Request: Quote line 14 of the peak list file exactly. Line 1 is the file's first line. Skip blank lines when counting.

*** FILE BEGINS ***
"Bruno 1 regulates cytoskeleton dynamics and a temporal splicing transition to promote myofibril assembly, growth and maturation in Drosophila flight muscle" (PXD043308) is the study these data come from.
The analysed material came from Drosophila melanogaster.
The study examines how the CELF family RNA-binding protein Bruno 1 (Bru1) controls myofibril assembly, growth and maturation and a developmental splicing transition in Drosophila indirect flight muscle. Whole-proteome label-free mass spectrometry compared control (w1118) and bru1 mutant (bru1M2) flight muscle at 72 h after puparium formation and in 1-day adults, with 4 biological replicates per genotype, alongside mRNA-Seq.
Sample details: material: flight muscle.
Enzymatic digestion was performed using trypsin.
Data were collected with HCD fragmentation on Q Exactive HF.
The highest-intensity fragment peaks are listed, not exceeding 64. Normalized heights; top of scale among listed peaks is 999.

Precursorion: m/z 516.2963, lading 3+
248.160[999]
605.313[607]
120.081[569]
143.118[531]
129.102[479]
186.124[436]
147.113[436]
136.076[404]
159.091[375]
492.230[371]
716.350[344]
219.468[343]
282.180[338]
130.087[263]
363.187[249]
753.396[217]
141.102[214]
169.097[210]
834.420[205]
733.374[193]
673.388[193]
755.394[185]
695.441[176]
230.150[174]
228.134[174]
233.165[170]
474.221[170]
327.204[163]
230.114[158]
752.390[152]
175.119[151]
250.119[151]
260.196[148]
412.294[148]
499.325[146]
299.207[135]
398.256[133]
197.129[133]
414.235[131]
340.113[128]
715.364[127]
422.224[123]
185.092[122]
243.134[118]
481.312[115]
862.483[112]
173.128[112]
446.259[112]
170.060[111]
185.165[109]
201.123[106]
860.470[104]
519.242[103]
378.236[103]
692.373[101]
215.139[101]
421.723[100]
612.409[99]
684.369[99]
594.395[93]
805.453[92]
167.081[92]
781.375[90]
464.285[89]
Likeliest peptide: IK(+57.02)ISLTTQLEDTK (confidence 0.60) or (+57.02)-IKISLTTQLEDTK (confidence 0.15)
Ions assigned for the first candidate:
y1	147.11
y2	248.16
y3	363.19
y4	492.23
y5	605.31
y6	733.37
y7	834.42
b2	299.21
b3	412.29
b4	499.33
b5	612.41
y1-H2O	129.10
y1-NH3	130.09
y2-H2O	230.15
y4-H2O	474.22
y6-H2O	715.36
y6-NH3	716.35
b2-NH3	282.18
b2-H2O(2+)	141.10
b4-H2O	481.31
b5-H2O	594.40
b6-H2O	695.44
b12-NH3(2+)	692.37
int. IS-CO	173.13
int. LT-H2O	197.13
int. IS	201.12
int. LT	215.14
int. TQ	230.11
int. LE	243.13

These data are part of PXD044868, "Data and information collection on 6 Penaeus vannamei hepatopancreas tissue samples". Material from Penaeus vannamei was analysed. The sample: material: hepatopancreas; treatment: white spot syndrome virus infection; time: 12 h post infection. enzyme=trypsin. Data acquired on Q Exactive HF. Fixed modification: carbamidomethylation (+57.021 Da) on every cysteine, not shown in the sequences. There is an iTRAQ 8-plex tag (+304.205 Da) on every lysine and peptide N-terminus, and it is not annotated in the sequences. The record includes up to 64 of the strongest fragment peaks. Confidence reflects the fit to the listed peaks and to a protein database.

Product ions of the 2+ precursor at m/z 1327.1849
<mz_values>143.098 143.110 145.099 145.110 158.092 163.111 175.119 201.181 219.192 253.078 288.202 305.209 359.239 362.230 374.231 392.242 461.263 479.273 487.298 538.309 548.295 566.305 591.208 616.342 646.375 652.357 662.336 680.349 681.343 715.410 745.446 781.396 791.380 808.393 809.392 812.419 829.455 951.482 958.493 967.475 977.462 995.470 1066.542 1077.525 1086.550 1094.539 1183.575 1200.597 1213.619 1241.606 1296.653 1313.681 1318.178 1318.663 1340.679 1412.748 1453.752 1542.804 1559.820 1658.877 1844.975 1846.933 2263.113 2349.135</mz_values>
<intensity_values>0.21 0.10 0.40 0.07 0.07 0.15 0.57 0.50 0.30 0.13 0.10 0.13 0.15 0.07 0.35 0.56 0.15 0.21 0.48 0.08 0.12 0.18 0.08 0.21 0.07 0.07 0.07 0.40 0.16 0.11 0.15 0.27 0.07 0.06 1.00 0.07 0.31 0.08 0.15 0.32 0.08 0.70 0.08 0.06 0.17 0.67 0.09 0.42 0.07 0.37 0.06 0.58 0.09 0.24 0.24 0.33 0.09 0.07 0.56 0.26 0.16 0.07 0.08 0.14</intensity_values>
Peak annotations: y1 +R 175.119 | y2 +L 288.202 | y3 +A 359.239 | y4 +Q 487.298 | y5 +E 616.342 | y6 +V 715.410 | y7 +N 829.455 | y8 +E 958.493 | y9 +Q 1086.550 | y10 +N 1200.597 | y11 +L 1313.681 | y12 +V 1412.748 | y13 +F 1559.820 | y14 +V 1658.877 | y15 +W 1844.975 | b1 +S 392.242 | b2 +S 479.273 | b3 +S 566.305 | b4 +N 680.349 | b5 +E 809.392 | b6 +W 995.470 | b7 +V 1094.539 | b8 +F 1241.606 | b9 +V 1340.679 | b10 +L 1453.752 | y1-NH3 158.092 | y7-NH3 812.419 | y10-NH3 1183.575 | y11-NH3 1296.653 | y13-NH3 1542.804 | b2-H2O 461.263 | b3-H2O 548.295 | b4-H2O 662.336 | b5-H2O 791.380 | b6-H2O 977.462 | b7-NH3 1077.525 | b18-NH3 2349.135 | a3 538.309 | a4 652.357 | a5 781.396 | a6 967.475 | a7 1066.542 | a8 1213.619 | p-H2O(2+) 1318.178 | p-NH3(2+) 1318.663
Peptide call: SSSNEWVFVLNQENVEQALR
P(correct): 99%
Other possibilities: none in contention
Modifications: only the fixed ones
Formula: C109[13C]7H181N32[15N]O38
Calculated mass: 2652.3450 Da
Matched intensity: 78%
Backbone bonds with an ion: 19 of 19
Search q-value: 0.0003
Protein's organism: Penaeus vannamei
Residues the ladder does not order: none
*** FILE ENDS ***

186.124[436]